Journal of the House of Commons: Volume 7, 1651-1660. Originally published by His Majesty's Stationery Office, London, 1802.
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Tuesday, the 12th of May, 1657.
Protector's Speech declining title of King.
Mr. Speaker, according to former Order, reports his Highness' Speech on Friday last, to the House at Whitehall, upon the humble Petition and Advice presented unto him by the Parliament: Which Speech was in these Words; viz.
I COME hither to answer That that was in your last Paper to your Committee, you sent to me; which was in relation to the Desires which were offered to me by the House, in That they called their Petition.
I have, the best I can, revolved the whole Business in my Thoughts; and I have said so much already in Testimony to the Whole, that, I think, I shall not need to repeat any thing that I have said: I think it is a Government that, in the Aims of it, seeks the settling the Nation on a good Foot, in relation to Civil Rights and Liberties, which are the Rights of the Nation: And, I hope, I shall never be found to be one of them that shall go about to rob the Nation of those Rights; but to serve them, what I can, to the Attaining of them.
It is also exceeding well provided there for the Safety and Security of honest Men, in that great, natural, and religious Liberty, which is Liberty of Conscience. These are the great Fundamentals; and I must bear my Testimony to them, as I have, and shall do still, so long as God lets me live in this World; that the Intentions and the Things are very honourable and honest, and the Product worthy of a Parliament: I have only had the Unhappiness both in my Conferences with your Committees, and in the best Thoughts I could take to myself, not to be convinced of the Necessity of That Thing that hath been so often insisted on by you; to wit, the Title of King, as in itself so necessary, as it seems to be apprehended by yourself.
And yet I do, with all Honour and Respect to the Judgment of a Parliament, testify that (cæteris paribus) no private Judgment is to lie in the Balance with the Judgment of Parliament; but, in Things that respect particular Persons, every Man that is to give an Account to God of his Actions, he must, in some measure, be able to prove his own Work, and to have an Approbation in his own Conscience of That that he is to do, or to forbear: And, whilst you are granting others Liberties, surely you will not deny me This; it being not only a Liberty, but a Duty (and such a Duty as I cannot, without sinning, forbear) to examine my own Heart, and Thoughts, and Judgment, in every Work which I am to set my Hand to, or to appear in, or for.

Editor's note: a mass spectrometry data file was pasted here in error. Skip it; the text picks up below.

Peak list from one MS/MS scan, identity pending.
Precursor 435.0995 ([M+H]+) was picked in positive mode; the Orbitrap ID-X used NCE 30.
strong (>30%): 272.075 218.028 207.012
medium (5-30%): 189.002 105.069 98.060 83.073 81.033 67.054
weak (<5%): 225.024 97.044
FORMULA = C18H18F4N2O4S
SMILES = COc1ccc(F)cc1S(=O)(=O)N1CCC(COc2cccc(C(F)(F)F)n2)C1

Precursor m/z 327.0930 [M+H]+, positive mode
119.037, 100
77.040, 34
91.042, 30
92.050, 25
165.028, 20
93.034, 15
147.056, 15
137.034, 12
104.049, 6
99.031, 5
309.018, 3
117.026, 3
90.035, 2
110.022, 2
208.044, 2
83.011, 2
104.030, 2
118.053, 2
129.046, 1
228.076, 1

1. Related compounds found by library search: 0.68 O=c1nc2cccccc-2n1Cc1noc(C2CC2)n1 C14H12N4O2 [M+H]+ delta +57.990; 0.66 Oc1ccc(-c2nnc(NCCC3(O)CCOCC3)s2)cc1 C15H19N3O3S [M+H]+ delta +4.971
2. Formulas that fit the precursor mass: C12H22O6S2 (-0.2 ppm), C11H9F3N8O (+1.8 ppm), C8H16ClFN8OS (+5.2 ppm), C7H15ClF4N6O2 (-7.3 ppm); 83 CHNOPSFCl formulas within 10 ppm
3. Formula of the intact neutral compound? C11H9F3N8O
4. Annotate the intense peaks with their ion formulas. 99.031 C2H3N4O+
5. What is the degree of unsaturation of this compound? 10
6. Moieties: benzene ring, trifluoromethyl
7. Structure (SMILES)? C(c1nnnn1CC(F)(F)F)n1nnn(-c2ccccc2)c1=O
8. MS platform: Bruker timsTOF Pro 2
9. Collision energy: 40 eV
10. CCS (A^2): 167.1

I must confess therefore, that though I do acknowlege all the other, yet I must be a little confident in This, that, what with the Circumstances that accompany human Actions, whether they be Circumstances of Time or Persons, whether Circumstances, that relate to the Whole, or private or particular Circumstances, that compass any Person that is to render an Account of his own Actions; I have truly thought, and do still think, that if I should (at the best) do any thing, on this account, to answer your Expectation, at the best, I should do it doubtingly; and certainly, what is so, is not of Faith; and whatsoever is not so, whatsoever is not of Faith, is Sin to him that doth it, whether it be with relation to the Substance of the Action about which that Consideration is conversant, or whether to Circumstances about it, which makes all indifferent Actions good or evil: I say Circumstances; and truly I mean good or evil to him that doth it.
I, lying under this Consideration, think it my Duty; only I could have wished I had done it sooner, for the Sake of the House, who hath laid so infinite Obligations on me; I wish I had done it sooner, for your Sake, and for saving Time and Trouble: And, indeed, for the Committee's Sake, to whom I must acknowlege publickly, I have been unreasonably troublesome: I say, I could have wished I had given it sooner: But, truly, this is my Answer; That (although I think the Government doth consist of very excellent Parts, in all but in that one Thing, the Title, as to me) I should not be an honest Man, if I should not tell you that I cannot accept of the Government, nor undertake the Trouble and Charge of it; which I have a little more experimented than every body, what Troubles and Difficulties do befall Men under such Trusts, and in such Undertakings: I say, I am persuaded to return this Answer to you; That I cannot undertake this Government, with that Title of King: And that is mine Answer to this great and weighty Business.
|General Disbrow,||Tellers for the Yeas:||77.|
|Mr. Holland,||With the Yeas,|
|General Montagu,||Tellers for the Noes:||65.|
|Mr. Stapeley,||With the Noes,|